WD Black SN750 1TB SSD With Heatsink Review
Bohs Hansen / 2 years ago
A Closer Look
With an M.2 drive being what it is, it’s rarely needed to have a page like this with a closer look at the drives. However, Western Digital’s WD Black SN750 deserves it.
The heatsink is made up of two parts which enclose the drive on both sides, delivering the best cooling possible. As you an see on the photo below, EK used screws to put it together which makes it easier to take apart again. However, these are T4 screws and you might not have a screwdriver small enough.
The top part of the heatsink has a fin design to increase the surface. A larger surface is able to dissipate the heat better. The bottom is just smooth. After all, it will only face the motherboard or add-in card anyway.
Here we have a little comparison against the previous version of the WD Black NVMe SSD. The drives are very similar in specs, but the SN750 is better. Just in case you wondered. However, the photo does show us the difference between the physical sizes with and without a heatsink.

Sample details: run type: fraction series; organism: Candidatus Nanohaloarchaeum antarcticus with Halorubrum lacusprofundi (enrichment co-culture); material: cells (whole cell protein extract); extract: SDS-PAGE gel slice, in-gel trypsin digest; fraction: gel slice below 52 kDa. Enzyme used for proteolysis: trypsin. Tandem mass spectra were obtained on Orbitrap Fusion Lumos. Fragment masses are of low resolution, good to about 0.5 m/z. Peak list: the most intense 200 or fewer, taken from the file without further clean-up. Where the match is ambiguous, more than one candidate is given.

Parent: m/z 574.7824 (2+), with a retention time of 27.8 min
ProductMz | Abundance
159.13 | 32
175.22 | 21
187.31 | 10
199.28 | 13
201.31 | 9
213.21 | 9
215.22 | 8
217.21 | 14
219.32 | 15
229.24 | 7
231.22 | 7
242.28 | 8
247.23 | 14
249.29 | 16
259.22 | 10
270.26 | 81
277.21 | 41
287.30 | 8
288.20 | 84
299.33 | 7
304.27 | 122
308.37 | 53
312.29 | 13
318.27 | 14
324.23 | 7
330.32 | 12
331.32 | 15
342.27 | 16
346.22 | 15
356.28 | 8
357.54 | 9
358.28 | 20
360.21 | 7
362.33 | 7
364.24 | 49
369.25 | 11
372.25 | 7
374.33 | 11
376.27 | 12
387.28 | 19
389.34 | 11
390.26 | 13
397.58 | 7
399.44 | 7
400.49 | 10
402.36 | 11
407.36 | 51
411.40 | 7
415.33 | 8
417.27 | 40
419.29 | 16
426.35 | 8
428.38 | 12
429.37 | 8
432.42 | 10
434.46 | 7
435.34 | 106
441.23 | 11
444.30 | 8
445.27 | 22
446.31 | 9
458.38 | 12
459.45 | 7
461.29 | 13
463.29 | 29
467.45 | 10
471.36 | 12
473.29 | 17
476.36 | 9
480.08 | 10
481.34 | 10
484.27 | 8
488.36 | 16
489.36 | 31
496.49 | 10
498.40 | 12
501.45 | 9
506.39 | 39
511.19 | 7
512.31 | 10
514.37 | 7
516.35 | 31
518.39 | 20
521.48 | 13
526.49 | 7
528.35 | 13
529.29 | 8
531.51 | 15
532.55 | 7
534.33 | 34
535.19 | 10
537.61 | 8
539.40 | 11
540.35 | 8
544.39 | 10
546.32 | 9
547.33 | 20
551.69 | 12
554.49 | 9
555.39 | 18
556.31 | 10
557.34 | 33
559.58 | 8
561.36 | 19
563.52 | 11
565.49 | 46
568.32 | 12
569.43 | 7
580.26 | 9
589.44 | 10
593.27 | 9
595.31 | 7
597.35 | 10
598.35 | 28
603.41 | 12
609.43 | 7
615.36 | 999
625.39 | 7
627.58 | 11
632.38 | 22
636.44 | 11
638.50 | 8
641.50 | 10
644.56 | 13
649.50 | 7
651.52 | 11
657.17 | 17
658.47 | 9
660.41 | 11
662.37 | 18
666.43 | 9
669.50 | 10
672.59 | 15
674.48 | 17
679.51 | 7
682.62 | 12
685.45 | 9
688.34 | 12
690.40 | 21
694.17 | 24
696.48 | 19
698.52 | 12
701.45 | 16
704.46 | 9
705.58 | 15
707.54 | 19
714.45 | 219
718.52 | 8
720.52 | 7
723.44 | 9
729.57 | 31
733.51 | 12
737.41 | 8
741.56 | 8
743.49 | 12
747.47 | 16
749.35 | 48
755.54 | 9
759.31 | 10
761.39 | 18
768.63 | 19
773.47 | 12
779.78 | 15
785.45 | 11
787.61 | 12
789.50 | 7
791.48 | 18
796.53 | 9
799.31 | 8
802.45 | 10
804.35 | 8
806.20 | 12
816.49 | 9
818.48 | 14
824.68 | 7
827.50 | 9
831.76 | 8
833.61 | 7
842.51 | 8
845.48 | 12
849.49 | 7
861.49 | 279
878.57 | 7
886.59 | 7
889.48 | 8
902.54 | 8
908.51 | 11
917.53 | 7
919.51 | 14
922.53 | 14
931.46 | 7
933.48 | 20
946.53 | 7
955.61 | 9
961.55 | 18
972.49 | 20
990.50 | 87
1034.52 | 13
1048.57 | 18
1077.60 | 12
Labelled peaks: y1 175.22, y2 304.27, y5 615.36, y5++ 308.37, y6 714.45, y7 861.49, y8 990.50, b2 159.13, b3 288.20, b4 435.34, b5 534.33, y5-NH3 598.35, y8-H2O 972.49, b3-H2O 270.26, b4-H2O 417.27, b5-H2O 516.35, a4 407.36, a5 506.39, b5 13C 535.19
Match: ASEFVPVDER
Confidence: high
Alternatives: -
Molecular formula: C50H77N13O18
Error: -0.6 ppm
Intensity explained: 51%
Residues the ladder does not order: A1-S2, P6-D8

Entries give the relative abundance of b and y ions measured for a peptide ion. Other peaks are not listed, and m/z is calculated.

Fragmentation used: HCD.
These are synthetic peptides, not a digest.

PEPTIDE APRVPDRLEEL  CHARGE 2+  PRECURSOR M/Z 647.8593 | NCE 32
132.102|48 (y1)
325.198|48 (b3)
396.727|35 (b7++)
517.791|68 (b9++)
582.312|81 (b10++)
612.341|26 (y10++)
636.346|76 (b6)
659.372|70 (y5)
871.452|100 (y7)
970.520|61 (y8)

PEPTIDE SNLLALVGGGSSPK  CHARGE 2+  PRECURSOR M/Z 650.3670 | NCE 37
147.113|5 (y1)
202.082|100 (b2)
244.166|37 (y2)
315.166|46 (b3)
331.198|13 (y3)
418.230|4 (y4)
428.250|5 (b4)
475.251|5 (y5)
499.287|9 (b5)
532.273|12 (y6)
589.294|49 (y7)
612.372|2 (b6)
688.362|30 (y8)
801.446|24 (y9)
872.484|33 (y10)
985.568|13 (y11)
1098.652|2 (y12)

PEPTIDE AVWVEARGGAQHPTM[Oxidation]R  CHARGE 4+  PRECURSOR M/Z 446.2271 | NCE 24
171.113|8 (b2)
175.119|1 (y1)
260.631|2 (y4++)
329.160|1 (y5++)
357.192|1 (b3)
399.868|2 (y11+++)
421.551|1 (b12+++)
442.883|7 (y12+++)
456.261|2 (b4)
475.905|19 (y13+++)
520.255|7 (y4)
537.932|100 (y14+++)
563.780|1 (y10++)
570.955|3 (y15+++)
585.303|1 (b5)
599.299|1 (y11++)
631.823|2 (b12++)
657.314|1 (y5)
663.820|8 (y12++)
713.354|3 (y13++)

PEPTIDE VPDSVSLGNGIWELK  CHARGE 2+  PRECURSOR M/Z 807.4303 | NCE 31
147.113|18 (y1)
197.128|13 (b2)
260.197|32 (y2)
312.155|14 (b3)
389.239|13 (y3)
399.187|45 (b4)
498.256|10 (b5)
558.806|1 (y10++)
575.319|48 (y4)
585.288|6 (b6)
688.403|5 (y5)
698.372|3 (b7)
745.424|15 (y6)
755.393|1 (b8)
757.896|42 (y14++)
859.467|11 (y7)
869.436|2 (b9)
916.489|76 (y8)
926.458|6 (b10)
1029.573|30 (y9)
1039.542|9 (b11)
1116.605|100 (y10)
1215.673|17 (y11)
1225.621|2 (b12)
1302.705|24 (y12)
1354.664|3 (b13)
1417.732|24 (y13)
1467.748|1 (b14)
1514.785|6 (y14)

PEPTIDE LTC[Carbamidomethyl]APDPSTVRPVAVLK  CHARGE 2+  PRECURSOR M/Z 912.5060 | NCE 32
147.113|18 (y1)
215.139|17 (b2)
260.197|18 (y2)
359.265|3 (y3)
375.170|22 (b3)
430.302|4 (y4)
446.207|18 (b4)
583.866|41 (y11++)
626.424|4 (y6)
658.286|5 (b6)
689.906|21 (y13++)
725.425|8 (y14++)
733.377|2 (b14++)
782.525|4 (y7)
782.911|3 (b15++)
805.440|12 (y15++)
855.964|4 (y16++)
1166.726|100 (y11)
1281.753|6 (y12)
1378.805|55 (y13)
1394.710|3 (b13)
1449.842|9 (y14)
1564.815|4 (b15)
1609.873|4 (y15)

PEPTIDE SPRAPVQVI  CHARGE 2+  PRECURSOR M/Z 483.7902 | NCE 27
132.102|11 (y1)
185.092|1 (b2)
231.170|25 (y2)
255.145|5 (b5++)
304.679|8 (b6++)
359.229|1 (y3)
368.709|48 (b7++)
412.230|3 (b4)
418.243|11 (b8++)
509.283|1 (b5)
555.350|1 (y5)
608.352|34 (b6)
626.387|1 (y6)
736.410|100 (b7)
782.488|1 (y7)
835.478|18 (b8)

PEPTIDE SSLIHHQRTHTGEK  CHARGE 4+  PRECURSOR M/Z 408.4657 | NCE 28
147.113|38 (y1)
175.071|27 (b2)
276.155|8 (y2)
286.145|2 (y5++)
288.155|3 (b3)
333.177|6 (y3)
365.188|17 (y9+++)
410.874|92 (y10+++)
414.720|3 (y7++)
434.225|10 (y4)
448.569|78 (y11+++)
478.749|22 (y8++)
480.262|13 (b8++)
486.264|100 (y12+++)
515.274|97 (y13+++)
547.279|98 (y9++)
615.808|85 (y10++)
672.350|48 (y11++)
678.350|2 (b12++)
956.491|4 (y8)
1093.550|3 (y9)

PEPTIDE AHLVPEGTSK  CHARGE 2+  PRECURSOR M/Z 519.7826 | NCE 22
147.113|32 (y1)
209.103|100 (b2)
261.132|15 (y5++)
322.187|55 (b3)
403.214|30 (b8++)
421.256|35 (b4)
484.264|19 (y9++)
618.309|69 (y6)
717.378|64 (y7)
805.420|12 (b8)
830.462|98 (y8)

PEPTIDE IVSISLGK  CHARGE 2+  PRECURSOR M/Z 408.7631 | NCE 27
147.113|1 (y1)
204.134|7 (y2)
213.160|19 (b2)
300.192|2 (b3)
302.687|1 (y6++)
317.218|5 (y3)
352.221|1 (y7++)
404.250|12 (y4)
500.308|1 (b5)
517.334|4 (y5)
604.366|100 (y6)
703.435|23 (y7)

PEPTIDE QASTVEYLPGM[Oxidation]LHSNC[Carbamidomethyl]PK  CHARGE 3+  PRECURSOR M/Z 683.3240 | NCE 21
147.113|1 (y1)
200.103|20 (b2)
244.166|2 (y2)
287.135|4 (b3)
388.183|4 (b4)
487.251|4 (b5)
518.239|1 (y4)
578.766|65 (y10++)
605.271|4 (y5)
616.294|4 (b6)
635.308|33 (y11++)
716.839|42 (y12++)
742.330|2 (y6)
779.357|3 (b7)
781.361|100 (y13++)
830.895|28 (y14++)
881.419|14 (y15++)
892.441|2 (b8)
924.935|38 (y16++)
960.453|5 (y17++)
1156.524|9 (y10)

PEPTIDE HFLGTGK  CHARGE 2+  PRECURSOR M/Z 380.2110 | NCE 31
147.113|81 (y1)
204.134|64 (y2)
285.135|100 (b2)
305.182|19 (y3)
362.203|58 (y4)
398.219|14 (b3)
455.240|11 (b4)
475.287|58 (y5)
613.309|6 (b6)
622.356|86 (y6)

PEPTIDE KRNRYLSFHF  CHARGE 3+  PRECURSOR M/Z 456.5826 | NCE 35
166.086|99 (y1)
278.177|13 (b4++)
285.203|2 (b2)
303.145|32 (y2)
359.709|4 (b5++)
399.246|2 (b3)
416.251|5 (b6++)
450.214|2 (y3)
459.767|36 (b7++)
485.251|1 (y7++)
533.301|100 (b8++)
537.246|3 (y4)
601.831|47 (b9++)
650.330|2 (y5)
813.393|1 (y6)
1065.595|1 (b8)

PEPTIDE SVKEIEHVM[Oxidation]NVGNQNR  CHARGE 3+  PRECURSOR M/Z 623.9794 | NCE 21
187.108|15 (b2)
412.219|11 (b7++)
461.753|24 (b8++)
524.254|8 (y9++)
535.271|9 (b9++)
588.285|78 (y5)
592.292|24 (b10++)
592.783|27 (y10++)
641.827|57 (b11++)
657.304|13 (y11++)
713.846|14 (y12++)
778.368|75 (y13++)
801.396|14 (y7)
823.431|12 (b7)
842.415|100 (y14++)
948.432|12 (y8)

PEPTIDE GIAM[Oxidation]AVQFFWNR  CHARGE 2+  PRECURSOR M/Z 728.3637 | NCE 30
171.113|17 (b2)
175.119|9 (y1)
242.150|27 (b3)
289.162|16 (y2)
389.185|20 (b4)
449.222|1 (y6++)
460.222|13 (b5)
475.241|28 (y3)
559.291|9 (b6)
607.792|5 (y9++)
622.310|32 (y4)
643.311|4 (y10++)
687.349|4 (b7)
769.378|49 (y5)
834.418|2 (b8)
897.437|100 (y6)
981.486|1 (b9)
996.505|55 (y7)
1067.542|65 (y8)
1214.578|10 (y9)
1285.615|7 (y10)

Once we take the heatsink apart, we see the actual drive along with the 2-piece heatsink. I didn’t dare pull it out of the bottom part of the heatsink out of fear of damage. We can still see everything we need to see.
That also includes the SanDisk branded controller and NAND which all belong to Western Digital now. The DRAM used is from SK Hynix.
Western Digital SSD Dashboard is a pretty simple and straight forward application. The first page offers details on your drive, from temperature over connection to utilisation.
You’ll find a real-time performance monitor on the second page.
The third page is most likely the one you’re interested in when opening up this application. Here yo ucan check on the firmware version and upgrade if if needed, erase the drive, check SMART details, as well as basic drive and system details.
The settings page allows you to upgrade the software and set whether it should launch along with your system or not.
The last page is where you’ll want to go if you run into trouble with your drive. You can get direct links to various support sections and generate drive status reports here.
The sidebar contains information about other WD drives, which some might find annoying. But there’s a great bonus at the bottom with links to drive-related windows settings. This includes the Disk Management, System Properties, and Device Manager.